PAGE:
That is one of the chief results after a new comprehensive meta-analysis of the findings from more than 235 studies on reading disorders.
Dyslexia and milder versions of the disorder have been thoroughly examined for the past three decades.
Researcher Monica Melby-Lervåg at the Department of Special Needs Education, University of Oslo, says the results in these studies aren’t in full accord. So she and her colleagues sought to clear up a few things.
Their review suggests that adequate skills in associating sounds with the written symbols we use for them may be a prerequisite for learning to read effectively. This finding seems to be universal across different alphabetic languages.
Melby-Lervåg says weak phonetic skills comprise the primary stumbling block for children with dyslexia. This is the root of their other language learning difficulties.
Words can be broken down to test a child’s phonetic awareness, which means testing how conscious he or she is about the sound of words and letters.
“If I say the word ‘cat’, is the child able to figure out that it starts with a k-sound and ends with a t-sound? Most children will pick this up automatically, but for children with dyslexia it’s difficult to store and remember this knowledge,” Melby-Lervåg says.
The consequences of being a poor reader are often serious for children’s formal education, and thus impacting their professional and personal lives. For two to five per cent of Norwegians, the difficulties are serious enough to merit a dyslexia diagnosis. Others have milder challenges that nonetheless interfere with their reading development.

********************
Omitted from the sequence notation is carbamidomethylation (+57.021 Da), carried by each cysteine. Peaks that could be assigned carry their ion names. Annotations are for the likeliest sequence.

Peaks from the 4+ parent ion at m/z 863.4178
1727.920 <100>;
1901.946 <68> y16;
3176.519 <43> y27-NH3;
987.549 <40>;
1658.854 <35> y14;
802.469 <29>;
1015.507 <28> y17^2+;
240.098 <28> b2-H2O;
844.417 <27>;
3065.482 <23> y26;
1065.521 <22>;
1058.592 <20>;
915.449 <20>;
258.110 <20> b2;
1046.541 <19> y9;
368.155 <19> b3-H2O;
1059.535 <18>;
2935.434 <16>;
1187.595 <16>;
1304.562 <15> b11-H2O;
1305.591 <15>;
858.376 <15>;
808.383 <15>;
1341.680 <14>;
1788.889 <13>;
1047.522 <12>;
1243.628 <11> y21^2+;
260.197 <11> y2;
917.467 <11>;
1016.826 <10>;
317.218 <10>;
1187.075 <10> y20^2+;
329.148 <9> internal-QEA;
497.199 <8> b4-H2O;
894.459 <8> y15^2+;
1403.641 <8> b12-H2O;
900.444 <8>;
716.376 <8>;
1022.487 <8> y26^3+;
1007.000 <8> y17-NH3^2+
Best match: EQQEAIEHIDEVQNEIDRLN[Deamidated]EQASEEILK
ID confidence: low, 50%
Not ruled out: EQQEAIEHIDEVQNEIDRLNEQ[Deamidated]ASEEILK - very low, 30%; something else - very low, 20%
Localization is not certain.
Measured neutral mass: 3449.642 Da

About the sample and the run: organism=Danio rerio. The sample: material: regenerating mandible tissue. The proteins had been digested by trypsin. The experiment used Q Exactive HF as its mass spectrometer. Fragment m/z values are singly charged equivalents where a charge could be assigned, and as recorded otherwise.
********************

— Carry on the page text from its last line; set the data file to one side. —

These children are struggling to understand the connection between written language and how the letters and words are supposed to sound. Learning to read involves cracking this code.
Melby-Lervåg and her colleagues found that dyslexic children’s most fundamental challenge is about language problems rather than memory problems, as some earlier studies have suggested.
“There has been a discussion about whether language problems can be linked to short-term memory problems, but we haven’t found any support for that in our study,” Melby-Lervåg says.
The misconception is explained by how dyslexic children often perform poorly on short-term memory tasks that involve remembering linguistic information.
They do poorly because they struggle to form cognitive representations of spoken words and letters. Dyslexic children’s performance on such tasks is in other words about language skills, and not memory skills.
Melby-Lervåg and colleagues argue that any model of reading development needs to acknowledge the importance of phonemic representations when we learn to read.
The researchers found that children with dyslexia show a large deficit on phonemic awareness tasks, and that this very problem is effectively ameliorated with training in phonemic awareness, with tasks such as the ‘cat’ challenge mentioned above.
Melby-Lervåg says it’s important to start early.
“When children first start learning to read in school, some pupils will have more problems than others,” Melby-Lervåg says.
These children should be helped as early as possible. Instead of waiting until these kids turn eight or nine years old, she says, one should intervene when they’re in first or second grade, which means they’re six or seven.
After reviewing through more than 200 studies, Melby-Lervåg says it is time for a change in direction for those researching dyslexia.
She thinks there is no need for more studies that compare differences between children with and without dyslexia at any given point in time.
“There’s so much evidence from past studies on this, and we know a lot about how children learn to read.”
Melby-Lervåg asserts that researchers should now focus on interventions and effective treatment.
“It’s time to move on,” she concludes.